Until you choose a destination, you can travel any road on the map, but when your intention is to reach a particular destination, you must confine yourself to the few roads that lead to your destination. Forays into offshoots and side paths are counter productive.

Torah leads us to a relationship with G-d. There are multiple roads that lead to G-d; these roads are reflected in the mosaic of customs and traditions that exist within the framework of authentic Torah Judaism. Any path beyond this framework leads to a pleasant journey, but not necessarily to G-d. If G-d is your destination then this is not the path for you.

This is why the history of humanity begins with a prohibition. G-d placed Adam and Eve in the Garden of Eden and commanded them to eat of all the fruits in the garden and then immediately added a prohibition, not to eat from the tree of knowledge. G-d added that prohibition because the fruit of that tree would lead Adam and Eve away from G-d. The fruit was delicious and tempting, eating it would be enjoyable and delectable, but it would lead to the wrong destination. (2)

Prohibitions serve as landmarks that guide us to holy and G-dly destinations. They are marked by the Torah to help us avoid the paths that lead astray. So long as we avoid them we are making progress; once we indulge them we begin to wander. Those who tread the paths that lead to G-d and avoid paths that lead from G-d are, in fact, positively oriented; they are moving forward. Those who follow the path of whim flounder in the open minded sea; they ride its precarious waves, but rise and fall at their peril.

Footnotes

  1. A similar example: You cannot have a home unless its walls exclude the rest of the city. If one home in the city belongs to you then by definition all others do not. Are you therefore a person with a home or are you largely without a home?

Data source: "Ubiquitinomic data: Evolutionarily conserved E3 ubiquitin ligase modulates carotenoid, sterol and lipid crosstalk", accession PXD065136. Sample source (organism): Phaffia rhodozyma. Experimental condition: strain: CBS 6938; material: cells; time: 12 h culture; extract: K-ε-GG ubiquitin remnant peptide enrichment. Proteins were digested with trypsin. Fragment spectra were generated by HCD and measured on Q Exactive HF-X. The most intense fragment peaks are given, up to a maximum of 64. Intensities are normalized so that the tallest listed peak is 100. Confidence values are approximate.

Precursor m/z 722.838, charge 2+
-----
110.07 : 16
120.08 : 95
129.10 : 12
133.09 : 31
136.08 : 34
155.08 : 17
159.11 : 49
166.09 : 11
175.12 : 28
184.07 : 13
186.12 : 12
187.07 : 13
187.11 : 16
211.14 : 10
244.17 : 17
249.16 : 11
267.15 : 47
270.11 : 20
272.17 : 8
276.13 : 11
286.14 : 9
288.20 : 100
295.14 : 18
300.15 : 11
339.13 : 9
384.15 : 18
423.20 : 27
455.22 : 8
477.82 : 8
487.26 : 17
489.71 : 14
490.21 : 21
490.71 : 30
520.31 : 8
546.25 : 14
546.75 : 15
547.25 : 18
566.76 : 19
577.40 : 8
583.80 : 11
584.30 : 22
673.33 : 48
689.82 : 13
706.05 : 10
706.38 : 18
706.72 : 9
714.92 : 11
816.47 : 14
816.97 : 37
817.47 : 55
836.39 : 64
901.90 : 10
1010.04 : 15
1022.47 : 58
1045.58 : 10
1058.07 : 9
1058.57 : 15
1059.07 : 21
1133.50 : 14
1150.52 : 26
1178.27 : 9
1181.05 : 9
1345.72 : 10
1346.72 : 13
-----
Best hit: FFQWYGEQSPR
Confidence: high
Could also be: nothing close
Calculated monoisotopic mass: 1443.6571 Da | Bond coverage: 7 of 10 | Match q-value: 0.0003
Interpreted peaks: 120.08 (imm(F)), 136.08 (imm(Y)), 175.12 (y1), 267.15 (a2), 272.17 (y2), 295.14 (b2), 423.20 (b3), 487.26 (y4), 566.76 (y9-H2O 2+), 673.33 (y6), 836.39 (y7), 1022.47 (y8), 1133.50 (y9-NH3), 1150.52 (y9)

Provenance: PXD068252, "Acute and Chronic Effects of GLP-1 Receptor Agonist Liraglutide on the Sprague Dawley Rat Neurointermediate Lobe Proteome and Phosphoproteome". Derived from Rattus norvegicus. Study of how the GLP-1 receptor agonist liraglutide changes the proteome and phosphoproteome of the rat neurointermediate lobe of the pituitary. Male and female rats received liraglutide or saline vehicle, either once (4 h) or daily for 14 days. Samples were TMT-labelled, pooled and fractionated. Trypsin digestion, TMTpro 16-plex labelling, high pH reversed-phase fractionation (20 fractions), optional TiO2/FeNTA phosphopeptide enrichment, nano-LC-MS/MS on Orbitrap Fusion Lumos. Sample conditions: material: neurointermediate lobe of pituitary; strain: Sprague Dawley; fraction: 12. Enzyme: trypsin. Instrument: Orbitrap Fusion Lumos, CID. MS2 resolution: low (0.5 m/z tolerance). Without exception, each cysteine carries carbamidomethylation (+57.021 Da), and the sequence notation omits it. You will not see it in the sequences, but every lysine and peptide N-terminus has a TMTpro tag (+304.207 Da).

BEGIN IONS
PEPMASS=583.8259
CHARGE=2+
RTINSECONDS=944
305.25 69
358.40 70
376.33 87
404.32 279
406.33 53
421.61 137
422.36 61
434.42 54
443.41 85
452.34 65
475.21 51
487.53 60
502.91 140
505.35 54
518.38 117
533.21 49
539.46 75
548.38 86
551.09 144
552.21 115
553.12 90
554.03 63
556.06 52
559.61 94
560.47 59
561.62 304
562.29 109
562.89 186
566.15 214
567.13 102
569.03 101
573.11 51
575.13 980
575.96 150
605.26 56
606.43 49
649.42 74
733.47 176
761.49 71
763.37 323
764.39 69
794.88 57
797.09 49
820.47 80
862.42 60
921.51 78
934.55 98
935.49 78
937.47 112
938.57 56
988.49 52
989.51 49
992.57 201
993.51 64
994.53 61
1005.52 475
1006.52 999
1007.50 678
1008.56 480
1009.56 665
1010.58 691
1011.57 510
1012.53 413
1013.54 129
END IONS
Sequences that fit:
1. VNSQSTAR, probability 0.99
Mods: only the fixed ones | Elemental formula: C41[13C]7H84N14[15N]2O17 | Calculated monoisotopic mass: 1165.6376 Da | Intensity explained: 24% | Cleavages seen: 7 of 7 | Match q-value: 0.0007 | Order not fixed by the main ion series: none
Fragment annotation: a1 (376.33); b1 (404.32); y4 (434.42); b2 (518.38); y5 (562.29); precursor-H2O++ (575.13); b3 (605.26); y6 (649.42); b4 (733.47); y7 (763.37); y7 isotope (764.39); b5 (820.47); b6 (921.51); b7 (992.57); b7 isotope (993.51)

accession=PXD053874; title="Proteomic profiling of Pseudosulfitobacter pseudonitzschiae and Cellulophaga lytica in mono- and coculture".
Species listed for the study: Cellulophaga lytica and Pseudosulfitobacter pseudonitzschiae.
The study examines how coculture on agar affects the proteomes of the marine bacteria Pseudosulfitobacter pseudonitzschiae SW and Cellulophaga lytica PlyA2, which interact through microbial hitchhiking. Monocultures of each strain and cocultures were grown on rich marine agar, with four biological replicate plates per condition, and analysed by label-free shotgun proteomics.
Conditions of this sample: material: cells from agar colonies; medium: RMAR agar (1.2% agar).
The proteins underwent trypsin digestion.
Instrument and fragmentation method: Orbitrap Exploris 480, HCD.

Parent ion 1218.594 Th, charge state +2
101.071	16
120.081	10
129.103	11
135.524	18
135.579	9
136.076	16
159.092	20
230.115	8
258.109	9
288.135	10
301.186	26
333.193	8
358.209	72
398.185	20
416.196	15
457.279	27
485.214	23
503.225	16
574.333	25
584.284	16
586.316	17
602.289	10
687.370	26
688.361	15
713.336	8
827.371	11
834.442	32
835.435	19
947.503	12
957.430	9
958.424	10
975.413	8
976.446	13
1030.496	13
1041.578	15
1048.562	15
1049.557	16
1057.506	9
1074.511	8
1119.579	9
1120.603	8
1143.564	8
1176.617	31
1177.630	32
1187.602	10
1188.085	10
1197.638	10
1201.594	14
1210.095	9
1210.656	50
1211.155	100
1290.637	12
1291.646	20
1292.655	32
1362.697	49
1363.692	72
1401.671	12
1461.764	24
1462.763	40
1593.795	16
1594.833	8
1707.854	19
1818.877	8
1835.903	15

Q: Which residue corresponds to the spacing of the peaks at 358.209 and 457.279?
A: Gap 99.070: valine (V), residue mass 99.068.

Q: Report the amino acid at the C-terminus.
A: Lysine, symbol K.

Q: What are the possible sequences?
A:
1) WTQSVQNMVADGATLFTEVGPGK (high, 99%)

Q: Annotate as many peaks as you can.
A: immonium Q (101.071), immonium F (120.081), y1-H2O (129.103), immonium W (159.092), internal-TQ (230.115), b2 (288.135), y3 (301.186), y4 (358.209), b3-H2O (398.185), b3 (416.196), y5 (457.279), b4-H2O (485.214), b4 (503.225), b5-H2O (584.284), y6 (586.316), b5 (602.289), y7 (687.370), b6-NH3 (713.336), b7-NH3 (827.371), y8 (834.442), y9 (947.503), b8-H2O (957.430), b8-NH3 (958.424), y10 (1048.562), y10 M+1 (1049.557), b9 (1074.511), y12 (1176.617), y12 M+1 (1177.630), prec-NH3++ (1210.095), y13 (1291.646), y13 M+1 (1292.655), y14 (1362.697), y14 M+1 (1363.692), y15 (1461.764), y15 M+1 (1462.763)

2. You might be wondering why Adam and Eve were permitted every tree in the garden, but one whereas we are forbidden almost every route in the map and are only permitted one or two.
    This is because Adam and Eve were already in the garden; they were at their destination. Once you are at your destination there is only one wrong way to go and that is backwards. Every other path is permissible because they are all part of the Garden; all part of the destination.
    Let us return to our earlier example of marriage. Once married, husband and wife are permitted many forms of interaction that were forbidden before marriage. However, the one area of danger they must studiously avoid is curiosity about what life might be like if they were married to someone else. There is no way to pose that question without compromising the purity and integrity of their marriage; innocent as these musings seem they are ruinous to a marriage.
    The Tree of Knowledge represents the mind’s innate curiosity. Adam and Eve could converse with G-d and intuit His existence on a deep level. But even in the Garden they could stray along the path of curiosity by wondering whether it could be proved that G-d exists beyond the garden or beyond the realm of holiness. Is there room for G-d in the mundane? Is the prosaic intrinsically holy?
    This intellectual curiosity would prove their undoing for it would entice them to toy with the forbidden in their ultimate quest for an answer. This curiosity, said G-d, represents the only path out of the Garden and away from the destination; don’t take it. Not if you like it here; not if this is your chosen destination.
    Once Adam and Eve were rejected from Eden they found themselves at the bottom of the map. From that starting point there are an almost unlimited number of wrong paths and very few right paths that lead back to Eden. This is why we have so many prohibitions today compared to the single prohibition in Eden.